2013 Northwest Trenchless Project of the Year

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Congratulations to the City of Edmonton, Michels Canada Co., and Stantec Consulting Ltd. for winning the 2013 Northwest Trenchless Project of the year!

2013 Project of the Year Poster

The Big Lake Offsite Sanitary Gravity Portion (W14) Project is a unique and challenging project for the City of Edmonton, designed by Stantec Consulting and being constructed by Michels Canada. The W14 sanitary trunk consists of 2.11 km of 1,200 mm gravity sewer installed at depths from 4 m to 9 m. The W14 trunk will convey wastewater flows from the Big Lake development in northwest Edmonton and the Winterburn Industrial area, projected to reach 13 MLD by 2024. The ground conditions along the proposed alignment are extremely poor, including a near ground water table, wet sand, peat layers, and the potential for flowing silt and hard cobbles. The alignment crosses two major high-traffic roads, as well as the new Anthony Henday Drive on-ramps. Schedule was also a concern, as sewage from the development would have to be hauled by truck until this trunk sewer was in service.

The original design was based on a traditional trenched installation. Michels tender included an alternate bid to install the trunk sewer by microtunneling, that saved the City a significant amount of money over the trenched installation tenders received. Microtunneling also allowed the alignment to be shifted from off the road to the center of 199 Street, eliminating the soft ground staging issue, which will also provide better access for future maintenance requirements. Michels also proposed the use of Hobas pipe, a centrifugally cast glassfiber reinforced pipe that is resistant to H2S attack, a condition expected to be prevalent especially in the initial years of operation with minimal upstream development contributing flow to the trunk sewer. To address the corrosion issues in the precast concrete manholes, SpectraShield® was sprayed onto all exposed surfaces in the manholes. For the major road crossings where a casing pipe is required by Alberta Transportation, Michels was able to get approval to use Permalok Pipe for the casing, which reduced the risk at these locations by eliminating the extended welding time required for a 1,500 mm steel pipe and replacing it with a push on interlocking joint. Hobas pipe was then jacked into the casing. In the areas with the poorest ground conditions (blow counts of 2 to 10), a switch from Hobas to Flowcrete Pipe was made. Flowcrete is a concrete pipe with an integrally cast FRP liner (to address the corrosion concerns) that was used to combat buoyancy. To our knowledge, this is the first installation of Flowcrete Pipe in North America.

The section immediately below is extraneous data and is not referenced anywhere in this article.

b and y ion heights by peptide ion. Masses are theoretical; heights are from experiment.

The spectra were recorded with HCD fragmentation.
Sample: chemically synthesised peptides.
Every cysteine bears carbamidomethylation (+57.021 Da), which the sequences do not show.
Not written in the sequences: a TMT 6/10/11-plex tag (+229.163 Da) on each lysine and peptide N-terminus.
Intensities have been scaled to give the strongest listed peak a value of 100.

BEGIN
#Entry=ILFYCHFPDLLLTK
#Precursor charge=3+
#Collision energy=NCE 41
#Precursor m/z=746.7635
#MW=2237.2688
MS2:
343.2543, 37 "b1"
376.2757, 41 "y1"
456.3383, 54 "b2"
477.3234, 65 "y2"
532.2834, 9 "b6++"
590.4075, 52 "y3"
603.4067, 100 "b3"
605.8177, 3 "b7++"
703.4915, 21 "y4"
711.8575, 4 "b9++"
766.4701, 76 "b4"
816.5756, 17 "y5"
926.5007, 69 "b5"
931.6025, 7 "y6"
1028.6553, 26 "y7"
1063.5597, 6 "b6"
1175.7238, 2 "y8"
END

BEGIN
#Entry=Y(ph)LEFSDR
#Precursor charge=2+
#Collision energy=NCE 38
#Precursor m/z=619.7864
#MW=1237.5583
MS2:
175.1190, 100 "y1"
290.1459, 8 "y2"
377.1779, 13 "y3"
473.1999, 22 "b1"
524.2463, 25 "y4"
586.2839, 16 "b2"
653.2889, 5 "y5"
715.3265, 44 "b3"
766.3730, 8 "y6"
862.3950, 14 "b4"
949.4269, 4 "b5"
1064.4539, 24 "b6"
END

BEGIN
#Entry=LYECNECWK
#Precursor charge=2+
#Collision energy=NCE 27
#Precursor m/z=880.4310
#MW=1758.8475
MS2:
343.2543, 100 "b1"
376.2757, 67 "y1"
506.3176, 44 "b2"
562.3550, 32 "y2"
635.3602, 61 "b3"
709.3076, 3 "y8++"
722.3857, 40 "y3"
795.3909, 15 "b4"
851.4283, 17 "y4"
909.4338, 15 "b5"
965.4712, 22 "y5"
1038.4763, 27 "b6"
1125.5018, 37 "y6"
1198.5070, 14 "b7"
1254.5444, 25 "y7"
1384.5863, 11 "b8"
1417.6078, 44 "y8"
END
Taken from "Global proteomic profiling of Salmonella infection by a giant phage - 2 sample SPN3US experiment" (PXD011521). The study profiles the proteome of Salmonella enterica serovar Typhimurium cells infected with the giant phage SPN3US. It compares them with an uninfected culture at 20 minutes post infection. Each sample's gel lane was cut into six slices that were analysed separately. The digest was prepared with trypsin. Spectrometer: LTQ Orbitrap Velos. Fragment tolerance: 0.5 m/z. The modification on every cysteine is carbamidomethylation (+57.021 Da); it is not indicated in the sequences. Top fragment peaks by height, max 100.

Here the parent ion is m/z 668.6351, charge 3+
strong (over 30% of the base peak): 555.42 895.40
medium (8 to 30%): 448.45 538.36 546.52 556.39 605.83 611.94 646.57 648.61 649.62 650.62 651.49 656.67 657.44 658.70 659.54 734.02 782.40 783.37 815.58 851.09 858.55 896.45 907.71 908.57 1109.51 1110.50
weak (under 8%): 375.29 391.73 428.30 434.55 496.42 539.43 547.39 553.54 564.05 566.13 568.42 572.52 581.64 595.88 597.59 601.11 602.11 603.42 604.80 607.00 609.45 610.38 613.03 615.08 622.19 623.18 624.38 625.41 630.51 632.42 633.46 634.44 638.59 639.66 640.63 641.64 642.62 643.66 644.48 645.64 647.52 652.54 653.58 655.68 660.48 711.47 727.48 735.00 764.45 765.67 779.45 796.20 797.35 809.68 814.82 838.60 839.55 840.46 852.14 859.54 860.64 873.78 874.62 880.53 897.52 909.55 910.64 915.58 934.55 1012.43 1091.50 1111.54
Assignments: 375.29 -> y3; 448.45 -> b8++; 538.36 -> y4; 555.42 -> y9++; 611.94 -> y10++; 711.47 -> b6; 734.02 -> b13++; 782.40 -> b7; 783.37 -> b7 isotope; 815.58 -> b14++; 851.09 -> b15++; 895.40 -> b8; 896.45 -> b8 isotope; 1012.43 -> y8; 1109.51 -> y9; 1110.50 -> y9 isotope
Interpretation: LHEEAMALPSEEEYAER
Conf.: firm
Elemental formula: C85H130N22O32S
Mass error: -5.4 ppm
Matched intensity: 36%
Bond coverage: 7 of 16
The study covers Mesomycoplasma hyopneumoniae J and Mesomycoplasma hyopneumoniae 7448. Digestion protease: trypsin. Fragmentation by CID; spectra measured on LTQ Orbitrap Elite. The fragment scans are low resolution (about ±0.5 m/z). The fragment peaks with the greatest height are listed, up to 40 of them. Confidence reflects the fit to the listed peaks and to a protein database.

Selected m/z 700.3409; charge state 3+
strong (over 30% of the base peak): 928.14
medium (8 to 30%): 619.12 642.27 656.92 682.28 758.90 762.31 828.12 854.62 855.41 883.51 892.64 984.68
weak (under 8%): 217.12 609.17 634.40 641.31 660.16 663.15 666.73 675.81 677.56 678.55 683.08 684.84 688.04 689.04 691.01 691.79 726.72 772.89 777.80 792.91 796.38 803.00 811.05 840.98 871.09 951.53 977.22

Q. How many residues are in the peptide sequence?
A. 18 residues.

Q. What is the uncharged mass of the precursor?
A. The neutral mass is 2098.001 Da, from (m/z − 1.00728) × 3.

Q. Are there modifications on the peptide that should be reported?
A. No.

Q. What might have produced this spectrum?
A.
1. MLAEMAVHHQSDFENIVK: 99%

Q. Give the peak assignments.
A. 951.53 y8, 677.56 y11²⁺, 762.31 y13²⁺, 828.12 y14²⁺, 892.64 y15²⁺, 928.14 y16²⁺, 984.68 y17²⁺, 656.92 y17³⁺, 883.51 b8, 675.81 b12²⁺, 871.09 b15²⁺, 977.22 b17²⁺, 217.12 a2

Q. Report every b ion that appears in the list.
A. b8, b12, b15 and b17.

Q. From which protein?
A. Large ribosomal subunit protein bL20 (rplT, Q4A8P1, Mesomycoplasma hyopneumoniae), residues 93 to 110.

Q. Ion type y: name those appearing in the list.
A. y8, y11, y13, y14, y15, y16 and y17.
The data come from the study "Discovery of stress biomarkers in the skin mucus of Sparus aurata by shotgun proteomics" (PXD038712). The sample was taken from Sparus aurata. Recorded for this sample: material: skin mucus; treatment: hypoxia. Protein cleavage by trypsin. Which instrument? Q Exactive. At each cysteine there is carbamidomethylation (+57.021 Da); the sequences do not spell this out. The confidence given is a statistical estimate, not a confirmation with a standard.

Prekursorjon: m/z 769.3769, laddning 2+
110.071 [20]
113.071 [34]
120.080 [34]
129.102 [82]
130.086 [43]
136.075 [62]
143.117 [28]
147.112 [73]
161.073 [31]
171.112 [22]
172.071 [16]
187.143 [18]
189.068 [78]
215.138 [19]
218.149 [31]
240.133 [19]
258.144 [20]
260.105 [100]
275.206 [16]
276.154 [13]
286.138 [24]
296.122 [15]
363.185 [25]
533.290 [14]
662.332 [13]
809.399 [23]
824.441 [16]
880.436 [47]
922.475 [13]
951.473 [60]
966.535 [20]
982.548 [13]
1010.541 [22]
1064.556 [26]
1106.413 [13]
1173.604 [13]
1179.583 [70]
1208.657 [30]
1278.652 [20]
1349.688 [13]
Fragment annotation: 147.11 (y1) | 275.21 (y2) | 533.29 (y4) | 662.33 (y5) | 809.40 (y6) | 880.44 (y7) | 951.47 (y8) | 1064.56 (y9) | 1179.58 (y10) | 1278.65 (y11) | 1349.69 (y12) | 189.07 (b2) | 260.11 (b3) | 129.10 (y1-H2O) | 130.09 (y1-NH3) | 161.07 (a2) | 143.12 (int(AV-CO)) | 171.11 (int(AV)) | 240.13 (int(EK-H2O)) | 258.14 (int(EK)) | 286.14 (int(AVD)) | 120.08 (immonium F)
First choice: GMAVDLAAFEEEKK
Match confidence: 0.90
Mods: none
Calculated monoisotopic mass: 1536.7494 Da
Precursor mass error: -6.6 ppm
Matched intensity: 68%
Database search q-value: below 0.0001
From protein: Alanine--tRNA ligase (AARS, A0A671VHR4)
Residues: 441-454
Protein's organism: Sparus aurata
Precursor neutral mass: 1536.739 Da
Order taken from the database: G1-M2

Construction of the project began in February 2012 and is scheduled for completion in late 2013. The project was divided into 10 microtunnel drives ranging from 150 m to just over 300 m in length. Eleven sheet pile shafts were constructed, seven of which will have manhole access points constructed in them. The shafts were sized to allow jacking of 6 m lengths of Hobas and Permalok pipes behind the microtunnel boring machine (MTBM) using an 840-ton jacking frame. Michels used an Akkerman SL52 MTBM that was fitted with a second rear articulation joint to provide more steerability as a contingency in the soft ground conditions. The outside diameter of the MTBM used to install the Hobas pipe was 1,250 mm. The MTBM was “skinned up” to 1,500 mm for the sections where the Permalock and Flowcrete pipe were installed. Watertight entrance and exit seals were used at all shaft locations, and have been left in place, rather than removing and reusing the seals or attempting a chemical grouting/ground improvement program at the shaft entry/exit locations and risking ground loss. As of the writing of this article, Michels is underway on the penultimate drive and is on track to complete the project on schedule.

This challenging project has achieved a number of successes and provided the City of Edmonton with considerable cost savings over a conventional trenched installation. Microtunneling has proven to be an effective method for installation of a large diameter sanitary trunk sewer through poor ground (2 to 10 blow count) maintaining line and grade with no settlement observed to date. The innovative use of various pipe and casing materials has addressed settlement and floatation issues, while providing a sanitary trunk sewer that is resistant to corrosion and H2S attack.

Previous projects in the area were highly challenging with schedule delays and difficulty in maintaining grade. By engaging an experienced microtunneling contractor, and design team led by Stantec with Thurber (geotechnical) and SMA (risk/constructability workshop facilitation), the City has successfully completed another stage of their West Edmonton Sanitary System.

NASTT-NW would like to encourage all of its members who are conducting interesting trenchless projects to consider applying for the 2014 Northwest Trenchless Project of the Year and to take the opportunity to provide presentations of their projects at local technical lunches, the annual conference, No-Dig, and other regional events to truly highlight our region’s leadership in trenchless technology. Please watch the website and your email inbox for notices regarding the 2014 Project of the Year.